My fellow Orthodox, let’s be honest here. With regard to Orthodox-Catholic relations the humility struggles are primarily on our side. They are evidenced in internet chatter, in parish dining halls, amongst our seminarians, publicly displayed in sermons by our clergy, and (indirectly, if nothing else) advertised for the world to see in official statements. We Orthodox sure like to talk about the virtues, the Desert Fathers, etc., but when it comes to ecumenical relations, humility too often goes out the window. I, for one, think it’s time to close that window. The sectarian draft has a real chill to it.

See more at: Red River Orthodox.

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Terrified of Risk, Enslaved to Our Own Ideas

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We often hear that a problem with young people today is that we are irresponsible. We don’t have a sense of duty. We don’t have a sense of order. We’re immature. I think that the problem is actually the opposite.

I think that we are pathologically terrified of risk and I think that we have this enslavement to our own ideas of respectability, our own ideas of our life plan, our commitments, our existing duties such that something as radically changing as a new life doesn’t fit in with those existing duties. To accept that life would be the irresponsible choice, and that’s the framework from which a lot of people are operating. They see themselves as accepting consequences, as responsible. They have a semblance of a moral framework and we can’t ignore that just because it’s completely the opposite of our own. And this isn’t just about whether or not you accept a child. I think that we are so enslaved to a plan, and a routine, and a vision of our lives, we can’t embrace the unsettledness, openness, flexibility, and folly it takes to have an actually pro-life culture in every instance.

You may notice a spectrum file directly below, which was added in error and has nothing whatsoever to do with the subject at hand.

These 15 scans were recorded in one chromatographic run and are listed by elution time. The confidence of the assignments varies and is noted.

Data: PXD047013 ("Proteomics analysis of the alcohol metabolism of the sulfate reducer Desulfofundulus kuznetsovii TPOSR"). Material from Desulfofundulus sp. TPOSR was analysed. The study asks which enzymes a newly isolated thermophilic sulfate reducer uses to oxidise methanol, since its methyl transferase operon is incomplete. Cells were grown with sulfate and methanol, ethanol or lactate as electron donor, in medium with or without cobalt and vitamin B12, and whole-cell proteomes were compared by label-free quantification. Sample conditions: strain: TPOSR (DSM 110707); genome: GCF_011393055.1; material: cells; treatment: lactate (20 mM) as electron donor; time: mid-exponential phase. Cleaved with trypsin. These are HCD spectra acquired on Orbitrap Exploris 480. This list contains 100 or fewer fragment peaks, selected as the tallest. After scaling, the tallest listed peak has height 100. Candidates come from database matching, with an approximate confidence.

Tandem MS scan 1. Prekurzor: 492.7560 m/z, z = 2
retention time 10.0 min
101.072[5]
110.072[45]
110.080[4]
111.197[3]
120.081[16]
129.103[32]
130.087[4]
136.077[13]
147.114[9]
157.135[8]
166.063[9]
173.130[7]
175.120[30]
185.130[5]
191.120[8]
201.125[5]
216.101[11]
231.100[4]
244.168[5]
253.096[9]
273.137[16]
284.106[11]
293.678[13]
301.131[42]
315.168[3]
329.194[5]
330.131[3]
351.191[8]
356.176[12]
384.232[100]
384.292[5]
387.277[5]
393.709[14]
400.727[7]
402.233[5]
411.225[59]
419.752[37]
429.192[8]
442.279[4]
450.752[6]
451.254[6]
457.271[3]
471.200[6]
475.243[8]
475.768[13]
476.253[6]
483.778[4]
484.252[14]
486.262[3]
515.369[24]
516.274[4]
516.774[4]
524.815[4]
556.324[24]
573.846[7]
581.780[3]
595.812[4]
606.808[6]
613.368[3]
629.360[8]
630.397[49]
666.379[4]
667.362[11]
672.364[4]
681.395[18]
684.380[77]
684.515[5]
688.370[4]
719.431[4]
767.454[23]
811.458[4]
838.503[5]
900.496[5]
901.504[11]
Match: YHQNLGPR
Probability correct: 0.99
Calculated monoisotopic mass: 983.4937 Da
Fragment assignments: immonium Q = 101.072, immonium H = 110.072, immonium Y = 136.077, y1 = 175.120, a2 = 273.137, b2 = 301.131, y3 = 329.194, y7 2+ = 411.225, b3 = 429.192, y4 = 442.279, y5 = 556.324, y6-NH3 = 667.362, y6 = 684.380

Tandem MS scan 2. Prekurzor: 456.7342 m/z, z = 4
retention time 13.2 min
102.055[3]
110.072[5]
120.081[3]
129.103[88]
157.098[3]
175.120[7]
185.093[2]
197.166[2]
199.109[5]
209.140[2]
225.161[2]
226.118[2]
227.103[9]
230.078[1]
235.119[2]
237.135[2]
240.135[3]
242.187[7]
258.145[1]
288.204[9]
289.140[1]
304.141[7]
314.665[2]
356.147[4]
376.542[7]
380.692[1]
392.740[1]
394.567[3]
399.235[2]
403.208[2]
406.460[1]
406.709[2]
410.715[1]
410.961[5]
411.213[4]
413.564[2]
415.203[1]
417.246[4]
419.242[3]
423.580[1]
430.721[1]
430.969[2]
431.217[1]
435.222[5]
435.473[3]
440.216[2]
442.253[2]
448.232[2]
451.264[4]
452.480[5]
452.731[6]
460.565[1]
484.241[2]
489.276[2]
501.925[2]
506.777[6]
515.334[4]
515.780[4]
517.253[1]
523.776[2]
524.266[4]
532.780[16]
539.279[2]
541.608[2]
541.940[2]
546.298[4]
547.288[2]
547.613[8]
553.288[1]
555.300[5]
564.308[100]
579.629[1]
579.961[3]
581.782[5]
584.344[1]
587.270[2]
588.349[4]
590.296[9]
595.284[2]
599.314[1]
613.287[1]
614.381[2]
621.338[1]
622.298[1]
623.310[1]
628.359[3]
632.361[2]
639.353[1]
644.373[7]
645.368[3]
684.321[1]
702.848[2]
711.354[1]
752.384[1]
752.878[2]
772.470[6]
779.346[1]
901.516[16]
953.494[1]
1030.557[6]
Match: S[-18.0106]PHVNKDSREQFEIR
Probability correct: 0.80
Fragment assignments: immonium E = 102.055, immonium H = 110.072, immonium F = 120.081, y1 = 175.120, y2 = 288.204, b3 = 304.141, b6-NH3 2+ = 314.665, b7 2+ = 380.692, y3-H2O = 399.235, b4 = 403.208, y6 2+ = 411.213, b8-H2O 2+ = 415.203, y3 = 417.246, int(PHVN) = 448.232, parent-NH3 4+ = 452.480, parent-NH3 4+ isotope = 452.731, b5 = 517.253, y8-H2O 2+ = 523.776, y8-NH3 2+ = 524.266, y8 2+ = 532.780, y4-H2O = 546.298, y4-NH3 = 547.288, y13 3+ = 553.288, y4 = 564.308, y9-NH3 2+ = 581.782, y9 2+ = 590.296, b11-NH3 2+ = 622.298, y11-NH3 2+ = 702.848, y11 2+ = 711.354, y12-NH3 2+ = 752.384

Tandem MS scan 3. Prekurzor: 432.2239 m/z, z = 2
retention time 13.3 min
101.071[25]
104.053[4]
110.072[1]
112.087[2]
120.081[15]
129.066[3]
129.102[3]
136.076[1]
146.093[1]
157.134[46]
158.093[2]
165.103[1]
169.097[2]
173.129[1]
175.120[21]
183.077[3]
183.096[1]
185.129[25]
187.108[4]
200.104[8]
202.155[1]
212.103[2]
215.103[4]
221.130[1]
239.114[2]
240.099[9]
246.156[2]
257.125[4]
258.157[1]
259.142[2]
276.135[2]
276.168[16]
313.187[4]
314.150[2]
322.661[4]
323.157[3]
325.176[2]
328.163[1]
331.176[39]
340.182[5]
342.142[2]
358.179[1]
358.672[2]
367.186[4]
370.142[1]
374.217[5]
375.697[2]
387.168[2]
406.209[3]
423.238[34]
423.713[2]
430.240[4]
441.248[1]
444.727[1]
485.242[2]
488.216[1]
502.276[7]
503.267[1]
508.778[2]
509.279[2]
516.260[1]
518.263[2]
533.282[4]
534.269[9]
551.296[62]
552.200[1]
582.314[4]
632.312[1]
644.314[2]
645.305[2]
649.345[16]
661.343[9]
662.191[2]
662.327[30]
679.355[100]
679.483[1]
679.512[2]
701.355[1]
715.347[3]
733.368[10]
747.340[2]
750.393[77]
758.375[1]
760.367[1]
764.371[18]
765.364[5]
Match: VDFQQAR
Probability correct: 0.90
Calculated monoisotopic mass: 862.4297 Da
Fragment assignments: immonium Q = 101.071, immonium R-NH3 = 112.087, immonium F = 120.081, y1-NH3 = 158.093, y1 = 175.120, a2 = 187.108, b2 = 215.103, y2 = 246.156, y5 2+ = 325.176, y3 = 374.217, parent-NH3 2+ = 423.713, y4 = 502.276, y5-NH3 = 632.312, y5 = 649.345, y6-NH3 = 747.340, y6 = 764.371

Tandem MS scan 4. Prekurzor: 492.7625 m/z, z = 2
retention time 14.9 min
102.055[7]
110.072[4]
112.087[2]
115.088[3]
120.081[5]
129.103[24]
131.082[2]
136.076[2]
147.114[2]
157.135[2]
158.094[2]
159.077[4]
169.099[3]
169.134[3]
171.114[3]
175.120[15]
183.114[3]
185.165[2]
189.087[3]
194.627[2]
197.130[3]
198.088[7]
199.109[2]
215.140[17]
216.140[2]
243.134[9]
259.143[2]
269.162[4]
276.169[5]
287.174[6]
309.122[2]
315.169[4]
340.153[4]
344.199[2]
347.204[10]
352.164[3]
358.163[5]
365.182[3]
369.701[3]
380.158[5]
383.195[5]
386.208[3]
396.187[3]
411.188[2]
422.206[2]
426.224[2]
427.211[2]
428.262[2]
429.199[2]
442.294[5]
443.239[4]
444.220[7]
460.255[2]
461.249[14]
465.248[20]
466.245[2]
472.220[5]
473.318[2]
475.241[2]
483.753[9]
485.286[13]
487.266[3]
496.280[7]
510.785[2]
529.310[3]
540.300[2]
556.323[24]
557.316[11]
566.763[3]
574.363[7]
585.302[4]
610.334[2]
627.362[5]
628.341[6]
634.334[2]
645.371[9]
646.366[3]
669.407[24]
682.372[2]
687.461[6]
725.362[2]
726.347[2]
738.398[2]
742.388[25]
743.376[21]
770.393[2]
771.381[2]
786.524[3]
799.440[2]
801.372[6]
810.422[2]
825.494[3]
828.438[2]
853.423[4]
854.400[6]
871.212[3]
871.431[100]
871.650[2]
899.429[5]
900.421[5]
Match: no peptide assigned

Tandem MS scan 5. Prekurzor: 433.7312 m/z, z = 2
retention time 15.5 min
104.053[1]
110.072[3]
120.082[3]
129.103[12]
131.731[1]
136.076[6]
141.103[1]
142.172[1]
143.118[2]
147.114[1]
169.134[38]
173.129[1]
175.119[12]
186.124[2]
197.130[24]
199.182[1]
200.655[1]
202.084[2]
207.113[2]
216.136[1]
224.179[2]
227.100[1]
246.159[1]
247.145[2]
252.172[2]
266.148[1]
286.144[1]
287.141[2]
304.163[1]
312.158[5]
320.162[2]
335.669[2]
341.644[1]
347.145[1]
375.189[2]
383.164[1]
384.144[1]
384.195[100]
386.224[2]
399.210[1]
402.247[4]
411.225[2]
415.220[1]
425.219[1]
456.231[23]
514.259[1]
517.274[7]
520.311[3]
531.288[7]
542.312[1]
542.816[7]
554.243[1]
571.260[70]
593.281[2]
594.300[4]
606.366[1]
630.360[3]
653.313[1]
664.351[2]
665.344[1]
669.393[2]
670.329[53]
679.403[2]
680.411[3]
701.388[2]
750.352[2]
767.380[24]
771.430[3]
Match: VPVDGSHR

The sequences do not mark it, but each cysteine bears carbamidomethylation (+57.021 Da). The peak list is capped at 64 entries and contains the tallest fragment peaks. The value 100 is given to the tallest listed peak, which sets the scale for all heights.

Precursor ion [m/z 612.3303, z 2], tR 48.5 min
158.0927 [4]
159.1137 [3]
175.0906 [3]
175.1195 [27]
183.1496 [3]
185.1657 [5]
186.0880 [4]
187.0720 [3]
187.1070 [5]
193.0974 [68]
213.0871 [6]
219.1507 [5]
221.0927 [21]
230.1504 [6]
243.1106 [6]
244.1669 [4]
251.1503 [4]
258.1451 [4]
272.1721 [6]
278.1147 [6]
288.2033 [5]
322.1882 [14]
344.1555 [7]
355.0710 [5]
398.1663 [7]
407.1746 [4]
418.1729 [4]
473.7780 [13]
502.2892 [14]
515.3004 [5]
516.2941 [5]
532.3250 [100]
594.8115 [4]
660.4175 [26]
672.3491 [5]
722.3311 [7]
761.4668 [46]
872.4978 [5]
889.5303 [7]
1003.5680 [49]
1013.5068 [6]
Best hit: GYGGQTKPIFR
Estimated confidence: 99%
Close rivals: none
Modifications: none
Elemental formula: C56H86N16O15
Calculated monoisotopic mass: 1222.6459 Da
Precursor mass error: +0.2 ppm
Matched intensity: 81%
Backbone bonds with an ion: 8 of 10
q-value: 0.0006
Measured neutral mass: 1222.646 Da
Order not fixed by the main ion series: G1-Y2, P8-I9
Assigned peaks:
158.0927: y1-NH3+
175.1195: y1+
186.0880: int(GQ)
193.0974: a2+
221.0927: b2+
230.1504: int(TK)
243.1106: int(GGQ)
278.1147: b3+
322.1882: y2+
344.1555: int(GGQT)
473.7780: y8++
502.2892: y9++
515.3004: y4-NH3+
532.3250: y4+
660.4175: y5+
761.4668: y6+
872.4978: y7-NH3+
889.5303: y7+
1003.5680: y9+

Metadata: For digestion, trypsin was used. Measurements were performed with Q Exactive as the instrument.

Tristyn Bloom, “Beyond the Pro-Life Pep Rally: Where Do We Go From Here?” Read the rest here.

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What is Science?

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If “science” means “indubitable,” then there is no science in science. If it means “very persuasive,” then much clear and honest thinking is scientific.

Deirdre McCloskey (1985/1998), The Rhetoric of Economics, p. 72.

h/t: Cafe Hayek